Lastly, Republican presidential candidate Mitt Romney’s energy plan could prove disastrous for the Grand Canyon and other public lands across America.  One of the key components of his plan is turning decisions about energy development on public lands over to the states.  This is problematic because, as the New York Times put it, “state, as a rule, tend to be interested mainly in resource development.”

The Romney energy plan would mean that the state of Arizona would decide whether or not to permit uranium mining around the Grand Canyon.  Currently one uranium mine is operating on the edge of the Grand Canyon, just outside the park, and up to 11 more could be built.  Rather than letting the American public have a say in these decisions about where and how to mine, the Romney energy plan would cede these important decisions to the states.  Watch a short documentary about uranium mining around the Grand Canyon:

If Arizona’s ballot initiative passes, it will likely be tied up in the courts for years.  But whatever happens in November, there is no doubt that the Grand Canyon and other public lands in Arizona and across the country face an unprecedented number of threats this election season.

Jessica is the Manager of Research and Outreach for the Public Lands Project at the Center for American Progress Action Fund.

3 Responses to How The Right Wing Has Put The Grand Canyon And Other Public Lands In The Crosshairs This Election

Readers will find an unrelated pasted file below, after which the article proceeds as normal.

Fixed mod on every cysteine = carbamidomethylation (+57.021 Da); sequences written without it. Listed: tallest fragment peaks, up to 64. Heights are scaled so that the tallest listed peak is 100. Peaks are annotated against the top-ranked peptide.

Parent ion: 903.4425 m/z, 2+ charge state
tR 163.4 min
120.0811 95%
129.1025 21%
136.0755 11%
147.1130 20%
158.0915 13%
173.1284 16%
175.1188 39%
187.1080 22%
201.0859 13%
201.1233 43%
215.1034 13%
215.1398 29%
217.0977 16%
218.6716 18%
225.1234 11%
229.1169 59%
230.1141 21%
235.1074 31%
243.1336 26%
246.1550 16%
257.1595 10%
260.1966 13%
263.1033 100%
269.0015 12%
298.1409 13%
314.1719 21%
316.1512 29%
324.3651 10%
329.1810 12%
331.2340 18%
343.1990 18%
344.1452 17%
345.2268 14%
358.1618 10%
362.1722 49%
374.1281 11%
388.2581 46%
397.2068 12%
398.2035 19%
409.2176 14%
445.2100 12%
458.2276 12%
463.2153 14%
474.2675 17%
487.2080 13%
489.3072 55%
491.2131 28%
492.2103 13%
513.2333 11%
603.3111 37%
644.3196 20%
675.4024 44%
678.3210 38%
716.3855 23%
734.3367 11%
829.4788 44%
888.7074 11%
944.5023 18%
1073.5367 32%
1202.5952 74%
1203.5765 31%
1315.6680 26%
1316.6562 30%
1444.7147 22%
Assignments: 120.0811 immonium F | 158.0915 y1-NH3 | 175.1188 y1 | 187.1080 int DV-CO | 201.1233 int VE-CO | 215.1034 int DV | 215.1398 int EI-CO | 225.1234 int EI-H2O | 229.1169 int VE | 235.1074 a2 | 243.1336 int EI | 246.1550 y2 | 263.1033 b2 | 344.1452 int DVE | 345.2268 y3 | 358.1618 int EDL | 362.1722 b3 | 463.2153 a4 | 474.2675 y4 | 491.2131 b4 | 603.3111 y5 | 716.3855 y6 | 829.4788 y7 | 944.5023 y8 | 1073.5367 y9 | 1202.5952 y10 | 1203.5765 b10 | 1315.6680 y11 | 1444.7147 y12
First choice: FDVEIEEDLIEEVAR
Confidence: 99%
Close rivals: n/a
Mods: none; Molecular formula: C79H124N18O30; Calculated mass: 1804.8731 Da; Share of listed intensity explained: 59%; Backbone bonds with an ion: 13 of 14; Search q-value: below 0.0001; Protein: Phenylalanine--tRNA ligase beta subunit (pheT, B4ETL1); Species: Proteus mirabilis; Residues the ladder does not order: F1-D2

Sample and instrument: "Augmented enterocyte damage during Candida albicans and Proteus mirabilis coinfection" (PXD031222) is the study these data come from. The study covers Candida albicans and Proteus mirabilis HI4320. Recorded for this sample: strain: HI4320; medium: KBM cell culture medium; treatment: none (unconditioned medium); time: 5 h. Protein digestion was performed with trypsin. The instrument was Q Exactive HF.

1. Mike Roddy says:

    At least this new breed of Republicans don’t bother to get their picture taken in front of a giant sequoia, as W Bush did. It’s all drilling and chopping, all the time.

    Romney and the Tea Party would clearcut Yosemite and dam the Grand Canyon if they could get away with it, complete with Burger Kings cantilevered from the canyon faces.

    I worked as a whitewater guide on the Colorado through the Grand Canyon in the 1980’s. It looks stark in the photos, but is full of wildlife. We used to see bighorn sheep scampering up the rocks, along with innumerable raptors, bats, and much else. If uranium mining is enabled, we will see genetic deformations in already declining populations. It happened to the Navajo when they mined it in the 50’s and 60’s, an event few people know about.

    Much public land in the West is sacred, in ways you can only understand if you walk around in them. We must stand up to the monsters who have already destroyed so much.

  2. I have had the privilege of visiting 32 of our grand scenic national parks including the Grand Canyon, Yellowstone, Yosemite and Denali. The views, the sense of ease and respite, the perspective that i am able to gain on my life and my country – are invaluable. i cannot imagine that anyone who sees these places will want to despoil them, and i am hoping that my new book, “Our True Nature: Finding a Zest for Life in the National Park System” will wake up more Americans to enjoy and protect what we have.

  3. squidboy6 says:

    Squeeze Americans hard enough and they bleed oil, gas, and coal. That’s what the Republican strategy has been and it works since most Americans still want to watch TV in their Winnebago at Yellowstone and they don’t care what happens to the Park itself, except when they visit it. Then they want to drink beer and ride their snowmobiles through pristine landscape and shoot wolves.